How Finnish mobile developers are preparing to soar in a post-Angry Birds' world
Taking advantage of the uplift
The phrase book, which I purchased in a fit of panic at the airport on the way over, provides little help, with impossibly long and complex looking utterances beyond my linguistic ken.
Fortunately there's a cultural export which has travelled worldwide as the driver turns to me and asks (in perfect English) if I know who Peter Vesterbacka is?
Coincidentally, I'm going to have dinner with Rovio's chief marketing officer tomorrow.
Gliding like a mighty eagle
Games aren't just Finland's number one cultural export. They have - thanks to Angry Birds - become a national talking point.
And there could be no more potent an example than the news story the following day. Like something lifted from the pages of Hello magazine, Vesterbacka's wife strutted her stuff at the presidential Finnish Independence Day party wearing that now infamous Red Bird-themed dress.
But when asked during our press dinner how the dress went down, Vesterbacka casually brushed it off. The president didn't look happy, he stated whilst sipping on a cocktail like a nonchalant rockstar (he was wearing his characteristic Red Bird hoodie at the time).
Evidence of success for the Finnish mobile games industry doesn't just come in the form of tabloid headlines, however.
This summer, there were estimated to be over 70 games companies in Finland, including established console developers such as Remedy, RedLynx and Housemarque, mobile veterans like 10tons, Rovio and Digital Chocolate, plus dozens of recent start ups such as Grey Area, Grand Cru, and Supercell.
KooPee Hiltunen, director at research firm NeoGames, reckons there are an estimated 1,264 people working in the industry, not including outside contracters. In comparison, this number is about the same as in Sweden, despite its population being twice the size of Finland.
More significant, though, is the sector's growing financial power, with turnover of 165 million in 2011 up from 105 million in 2010, with Hiltunen expressing the importance of the Angry Birds' factor.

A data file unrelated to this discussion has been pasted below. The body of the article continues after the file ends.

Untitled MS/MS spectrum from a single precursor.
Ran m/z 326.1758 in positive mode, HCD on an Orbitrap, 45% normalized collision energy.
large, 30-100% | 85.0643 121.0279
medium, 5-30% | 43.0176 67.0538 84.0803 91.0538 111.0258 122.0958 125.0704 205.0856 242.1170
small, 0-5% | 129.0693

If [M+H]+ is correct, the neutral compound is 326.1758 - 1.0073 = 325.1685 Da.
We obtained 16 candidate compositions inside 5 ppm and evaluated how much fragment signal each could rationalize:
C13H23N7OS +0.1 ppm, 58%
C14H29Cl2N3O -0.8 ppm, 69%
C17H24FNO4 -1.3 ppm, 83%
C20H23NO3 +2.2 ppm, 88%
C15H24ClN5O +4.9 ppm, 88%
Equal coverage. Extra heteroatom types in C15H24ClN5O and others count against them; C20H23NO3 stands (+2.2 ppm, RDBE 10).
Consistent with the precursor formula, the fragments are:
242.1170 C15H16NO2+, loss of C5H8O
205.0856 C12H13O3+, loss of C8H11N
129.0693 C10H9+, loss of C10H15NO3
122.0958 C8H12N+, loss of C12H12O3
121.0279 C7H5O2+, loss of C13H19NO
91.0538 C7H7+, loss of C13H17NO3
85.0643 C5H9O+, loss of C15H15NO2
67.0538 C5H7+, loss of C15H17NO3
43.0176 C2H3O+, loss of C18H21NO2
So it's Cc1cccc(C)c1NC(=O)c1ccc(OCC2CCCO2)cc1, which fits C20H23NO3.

"Angry Birds has created a Finland we have never seen before," he says, before raising his arms in a non-plussed shrug and adding in typical Finnish understatement, "It was just a game".
Out of the nest
The number of startups sprouting as a result of Rovio's success means that 2012 is expected to be an even bigger year as more games are released.
Examples include single screen multiplayer outfit Tuokio, one of the exciting teams coming through the ranks at the Manse Games project at the New Factory in Tampere, alongside Ovelin, which is behind the innovative guitar teaching game WildChords.
Hiltunen outlines why mobile has become such a hotbed of activity in Finland, pointing out that even Remedy, most famous for its console hits Max Payne and Alan Wake is getting in on the act. The iOS remake of its 1996 title Death Rally recently hit 1.8 million downloads too.
Of course, the presence of Nokia, despite its current travails, means Finnish industry has long been mobile focused.
But it's the rise of iOS, in particular, that Hiltunen says presents the opportunity for everyone from the most established triple-A developers to the bedroom start up to develop cheaply and with few technical barriers.
This drive can be seen elsewhere too. Housemarque, a developer which has been around since 1995, found iOS has provided the ideal way to develop its own IP without the need for publishers. The physics-based puzzler Furmins, due out in January 2012, will be its first self published title.
Funding the Finns
But it's not all about games. Working behind the scenes are funding bodies such as public agency Tekes and private group LifeLine Ventures.
Tekes, a non-profit organisation which has been around for 10 years, is responsible for total investment of 550 million, with two thirds of that figure focused on companies' R&D and innovation projects. The rest funds universities, colleges and research institutes.
"Tekes' long-sighted perspective and systematic funding for the Finnish game industry has brought many success stories and economic wealth," says Malte Behrmann of the European Games Developer Federation.
"Its funding alone surpasses the whole EU funding for games."
But that's not to say there's no risk. Lifeline Ventures, a group of like-minded serial entrepreneurs including Ilkka Paananen, previously of Digital Chocolate and now CEO of Supercell, is prepared to take a few hits in its pursuit of the next Angry Birds success story.
"Some of the companies will fail, just not yet," says Petteri Koponen, one of the Lifeline's founding partners, who himself has set up five companies, including selling social portal Jaiku to Google.
Indeed, sitting in my taxi on the way back to the airport, I can't help thinking about the positive outlook these companies are demonstrating in what's an infamously intense and risky business.
My new taxi driver looks into his mirror.
"So," he says. "Did you see that dress?"